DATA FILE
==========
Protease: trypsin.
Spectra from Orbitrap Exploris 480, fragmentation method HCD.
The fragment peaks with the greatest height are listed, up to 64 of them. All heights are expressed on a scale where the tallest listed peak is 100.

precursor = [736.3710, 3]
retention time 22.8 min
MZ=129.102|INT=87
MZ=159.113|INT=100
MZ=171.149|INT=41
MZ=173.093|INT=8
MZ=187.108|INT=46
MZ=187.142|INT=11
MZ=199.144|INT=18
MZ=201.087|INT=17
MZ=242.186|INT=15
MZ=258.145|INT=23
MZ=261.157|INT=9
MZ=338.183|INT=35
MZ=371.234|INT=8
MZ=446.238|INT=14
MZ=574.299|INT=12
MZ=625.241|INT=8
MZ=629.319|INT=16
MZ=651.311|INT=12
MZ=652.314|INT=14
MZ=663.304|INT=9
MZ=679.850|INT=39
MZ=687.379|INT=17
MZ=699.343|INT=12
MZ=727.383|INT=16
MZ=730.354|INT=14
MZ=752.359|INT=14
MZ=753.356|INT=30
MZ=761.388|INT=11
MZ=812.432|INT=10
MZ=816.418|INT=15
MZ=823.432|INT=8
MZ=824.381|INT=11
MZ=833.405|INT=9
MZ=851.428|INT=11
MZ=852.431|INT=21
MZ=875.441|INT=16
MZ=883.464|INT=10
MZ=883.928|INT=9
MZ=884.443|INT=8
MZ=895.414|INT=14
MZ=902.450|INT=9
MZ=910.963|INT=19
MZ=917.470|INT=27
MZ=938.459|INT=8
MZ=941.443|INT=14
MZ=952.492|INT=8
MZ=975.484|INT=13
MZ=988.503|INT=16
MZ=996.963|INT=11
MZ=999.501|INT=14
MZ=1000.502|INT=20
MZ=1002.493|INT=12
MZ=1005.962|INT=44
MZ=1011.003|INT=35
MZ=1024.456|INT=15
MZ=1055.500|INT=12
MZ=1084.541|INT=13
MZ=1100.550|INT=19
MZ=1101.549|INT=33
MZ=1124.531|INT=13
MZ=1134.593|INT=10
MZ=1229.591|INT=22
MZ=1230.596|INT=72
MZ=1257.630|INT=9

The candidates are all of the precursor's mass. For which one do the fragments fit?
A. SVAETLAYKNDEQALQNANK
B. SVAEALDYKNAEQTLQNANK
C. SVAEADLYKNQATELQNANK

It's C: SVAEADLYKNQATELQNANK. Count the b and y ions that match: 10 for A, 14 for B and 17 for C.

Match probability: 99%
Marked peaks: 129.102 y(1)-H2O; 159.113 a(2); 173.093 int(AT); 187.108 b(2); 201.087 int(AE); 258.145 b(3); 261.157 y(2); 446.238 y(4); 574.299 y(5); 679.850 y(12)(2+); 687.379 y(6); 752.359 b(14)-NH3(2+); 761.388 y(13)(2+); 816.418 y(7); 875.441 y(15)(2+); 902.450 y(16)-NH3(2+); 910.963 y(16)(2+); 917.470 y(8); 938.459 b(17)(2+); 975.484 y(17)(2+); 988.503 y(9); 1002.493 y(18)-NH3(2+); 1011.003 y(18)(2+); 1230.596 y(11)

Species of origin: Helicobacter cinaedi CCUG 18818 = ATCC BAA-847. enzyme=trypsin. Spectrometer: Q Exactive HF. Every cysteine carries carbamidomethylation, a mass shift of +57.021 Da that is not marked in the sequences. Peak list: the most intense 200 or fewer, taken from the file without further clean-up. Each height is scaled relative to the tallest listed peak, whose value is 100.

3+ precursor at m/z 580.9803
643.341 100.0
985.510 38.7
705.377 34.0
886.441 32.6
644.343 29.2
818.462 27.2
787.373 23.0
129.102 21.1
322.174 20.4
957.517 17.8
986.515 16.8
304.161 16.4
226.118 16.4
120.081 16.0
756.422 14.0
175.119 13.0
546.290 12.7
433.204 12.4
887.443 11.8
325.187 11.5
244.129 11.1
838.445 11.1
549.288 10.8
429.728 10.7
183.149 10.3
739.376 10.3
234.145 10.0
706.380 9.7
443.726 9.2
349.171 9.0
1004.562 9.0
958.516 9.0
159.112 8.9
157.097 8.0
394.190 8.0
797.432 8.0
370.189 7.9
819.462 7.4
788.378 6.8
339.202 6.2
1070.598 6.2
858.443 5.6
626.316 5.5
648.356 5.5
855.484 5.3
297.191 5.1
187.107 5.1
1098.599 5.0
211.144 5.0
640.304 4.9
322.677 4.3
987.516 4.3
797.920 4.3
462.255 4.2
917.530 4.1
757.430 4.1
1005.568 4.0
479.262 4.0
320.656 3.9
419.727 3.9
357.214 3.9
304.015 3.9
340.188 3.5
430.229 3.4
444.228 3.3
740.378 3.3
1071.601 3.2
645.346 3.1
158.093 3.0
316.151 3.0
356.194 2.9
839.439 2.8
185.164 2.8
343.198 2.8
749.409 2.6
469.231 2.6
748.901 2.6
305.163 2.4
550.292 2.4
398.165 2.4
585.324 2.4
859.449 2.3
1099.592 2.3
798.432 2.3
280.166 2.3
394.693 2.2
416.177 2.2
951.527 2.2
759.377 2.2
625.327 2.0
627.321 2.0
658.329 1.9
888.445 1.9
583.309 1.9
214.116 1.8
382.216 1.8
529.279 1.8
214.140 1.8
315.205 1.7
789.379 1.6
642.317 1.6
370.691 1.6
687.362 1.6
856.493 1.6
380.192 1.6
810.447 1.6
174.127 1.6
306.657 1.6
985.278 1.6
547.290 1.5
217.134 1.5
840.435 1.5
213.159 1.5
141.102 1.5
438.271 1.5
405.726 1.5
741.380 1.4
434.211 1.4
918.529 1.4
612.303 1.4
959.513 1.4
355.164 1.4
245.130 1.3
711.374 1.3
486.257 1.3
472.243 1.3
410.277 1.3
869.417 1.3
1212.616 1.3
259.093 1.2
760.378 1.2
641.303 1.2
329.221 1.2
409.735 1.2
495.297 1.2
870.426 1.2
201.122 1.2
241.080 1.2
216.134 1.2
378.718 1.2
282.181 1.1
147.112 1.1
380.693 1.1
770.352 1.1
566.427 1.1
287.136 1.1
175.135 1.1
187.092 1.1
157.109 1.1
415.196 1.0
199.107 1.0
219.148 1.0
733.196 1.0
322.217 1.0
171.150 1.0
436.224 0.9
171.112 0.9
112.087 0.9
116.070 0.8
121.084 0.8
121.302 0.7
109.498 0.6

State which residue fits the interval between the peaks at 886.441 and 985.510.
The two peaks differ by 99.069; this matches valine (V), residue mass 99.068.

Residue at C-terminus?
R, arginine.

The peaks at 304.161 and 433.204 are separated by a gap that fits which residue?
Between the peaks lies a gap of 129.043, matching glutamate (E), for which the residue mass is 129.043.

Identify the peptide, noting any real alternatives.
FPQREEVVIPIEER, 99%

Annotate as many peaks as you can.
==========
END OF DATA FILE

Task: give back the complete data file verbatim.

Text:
Protease: trypsin.
Spectra from Orbitrap Exploris 480, fragmentation method HCD.
The fragment peaks with the greatest height are listed, up to 64 of them. All heights are expressed on a scale where the tallest listed peak is 100.

precursor = [736.3710, 3]
retention time 22.8 min
MZ=129.102|INT=87
MZ=159.113|INT=100
MZ=171.149|INT=41
MZ=173.093|INT=8
MZ=187.108|INT=46
MZ=187.142|INT=11
MZ=199.144|INT=18
MZ=201.087|INT=17
MZ=242.186|INT=15
MZ=258.145|INT=23
MZ=261.157|INT=9
MZ=338.183|INT=35
MZ=371.234|INT=8
MZ=446.238|INT=14
MZ=574.299|INT=12
MZ=625.241|INT=8
MZ=629.319|INT=16
MZ=651.311|INT=12
MZ=652.314|INT=14
MZ=663.304|INT=9
MZ=679.850|INT=39
MZ=687.379|INT=17
MZ=699.343|INT=12
MZ=727.383|INT=16
MZ=730.354|INT=14
MZ=752.359|INT=14
MZ=753.356|INT=30
MZ=761.388|INT=11
MZ=812.432|INT=10
MZ=816.418|INT=15
MZ=823.432|INT=8
MZ=824.381|INT=11
MZ=833.405|INT=9
MZ=851.428|INT=11
MZ=852.431|INT=21
MZ=875.441|INT=16
MZ=883.464|INT=10
MZ=883.928|INT=9
MZ=884.443|INT=8
MZ=895.414|INT=14
MZ=902.450|INT=9
MZ=910.963|INT=19
MZ=917.470|INT=27
MZ=938.459|INT=8
MZ=941.443|INT=14
MZ=952.492|INT=8
MZ=975.484|INT=13
MZ=988.503|INT=16
MZ=996.963|INT=11
MZ=999.501|INT=14
MZ=1000.502|INT=20
MZ=1002.493|INT=12
MZ=1005.962|INT=44
MZ=1011.003|INT=35
MZ=1024.456|INT=15
MZ=1055.500|INT=12
MZ=1084.541|INT=13
MZ=1100.550|INT=19
MZ=1101.549|INT=33
MZ=1124.531|INT=13
MZ=1134.593|INT=10
MZ=1229.591|INT=22
MZ=1230.596|INT=72
MZ=1257.630|INT=9

The candidates are all of the precursor's mass. For which one do the fragments fit?
A. SVAETLAYKNDEQALQNANK
B. SVAEALDYKNAEQTLQNANK
C. SVAEADLYKNQATELQNANK

It's C: SVAEADLYKNQATELQNANK. Count the b and y ions that match: 10 for A, 14 for B and 17 for C.

Match probability: 99%
Marked peaks: 129.102 y(1)-H2O; 159.113 a(2); 173.093 int(AT); 187.108 b(2); 201.087 int(AE); 258.145 b(3); 261.157 y(2); 446.238 y(4); 574.299 y(5); 679.850 y(12)(2+); 687.379 y(6); 752.359 b(14)-NH3(2+); 761.388 y(13)(2+); 816.418 y(7); 875.441 y(15)(2+); 902.450 y(16)-NH3(2+); 910.963 y(16)(2+); 917.470 y(8); 938.459 b(17)(2+); 975.484 y(17)(2+); 988.503 y(9); 1002.493 y(18)-NH3(2+); 1011.003 y(18)(2+); 1230.596 y(11)

Species of origin: Helicobacter cinaedi CCUG 18818 = ATCC BAA-847. enzyme=trypsin. Spectrometer: Q Exactive HF. Every cysteine carries carbamidomethylation, a mass shift of +57.021 Da that is not marked in the sequences. Peak list: the most intense 200 or fewer, taken from the file without further clean-up. Each height is scaled relative to the tallest listed peak, whose value is 100.

3+ precursor at m/z 580.9803
643.341 100.0
985.510 38.7
705.377 34.0
886.441 32.6
644.343 29.2
818.462 27.2
787.373 23.0
129.102 21.1
322.174 20.4
957.517 17.8
986.515 16.8
304.161 16.4
226.118 16.4
120.081 16.0
756.422 14.0
175.119 13.0
546.290 12.7
433.204 12.4
887.443 11.8
325.187 11.5
244.129 11.1
838.445 11.1
549.288 10.8
429.728 10.7
183.149 10.3
739.376 10.3
234.145 10.0
706.380 9.7
443.726 9.2
349.171 9.0
1004.562 9.0
958.516 9.0
159.112 8.9
157.097 8.0
394.190 8.0
797.432 8.0
370.189 7.9
819.462 7.4
788.378 6.8
339.202 6.2
1070.598 6.2
858.443 5.6
626.316 5.5
648.356 5.5
855.484 5.3
297.191 5.1
187.107 5.1
1098.599 5.0
211.144 5.0
640.304 4.9
322.677 4.3
987.516 4.3
797.920 4.3
462.255 4.2
917.530 4.1
757.430 4.1
1005.568 4.0
479.262 4.0
320.656 3.9
419.727 3.9
357.214 3.9
304.015 3.9
340.188 3.5
430.229 3.4
444.228 3.3
740.378 3.3
1071.601 3.2
645.346 3.1
158.093 3.0
316.151 3.0
356.194 2.9
839.439 2.8
185.164 2.8
343.198 2.8
749.409 2.6
469.231 2.6
748.901 2.6
305.163 2.4
550.292 2.4
398.165 2.4
585.324 2.4
859.449 2.3
1099.592 2.3
798.432 2.3
280.166 2.3
394.693 2.2
416.177 2.2
951.527 2.2
759.377 2.2
625.327 2.0
627.321 2.0
658.329 1.9
888.445 1.9
583.309 1.9
214.116 1.8
382.216 1.8
529.279 1.8
214.140 1.8
315.205 1.7
789.379 1.6
642.317 1.6
370.691 1.6
687.362 1.6
856.493 1.6
380.192 1.6
810.447 1.6
174.127 1.6
306.657 1.6
985.278 1.6
547.290 1.5
217.134 1.5
840.435 1.5
213.159 1.5
141.102 1.5
438.271 1.5
405.726 1.5
741.380 1.4
434.211 1.4
918.529 1.4
612.303 1.4
959.513 1.4
355.164 1.4
245.130 1.3
711.374 1.3
486.257 1.3
472.243 1.3
410.277 1.3
869.417 1.3
1212.616 1.3
259.093 1.2
760.378 1.2
641.303 1.2
329.221 1.2
409.735 1.2
495.297 1.2
870.426 1.2
201.122 1.2
241.080 1.2
216.134 1.2
378.718 1.2
282.181 1.1
147.112 1.1
380.693 1.1
770.352 1.1
566.427 1.1
287.136 1.1
175.135 1.1
187.092 1.1
157.109 1.1
415.196 1.0
199.107 1.0
219.148 1.0
733.196 1.0
322.217 1.0
171.150 1.0
436.224 0.9
171.112 0.9
112.087 0.9
116.070 0.8
121.084 0.8
121.302 0.7
109.498 0.6

State which residue fits the interval between the peaks at 886.441 and 985.510.
The two peaks differ by 99.069; this matches valine (V), residue mass 99.068.

Residue at C-terminus?
R, arginine.

The peaks at 304.161 and 433.204 are separated by a gap that fits which residue?
Between the peaks lies a gap of 129.043, matching glutamate (E), for which the residue mass is 129.043.

Identify the peptide, noting any real alternatives.
FPQREEVVIPIEER, 99%

Annotate as many peaks as you can.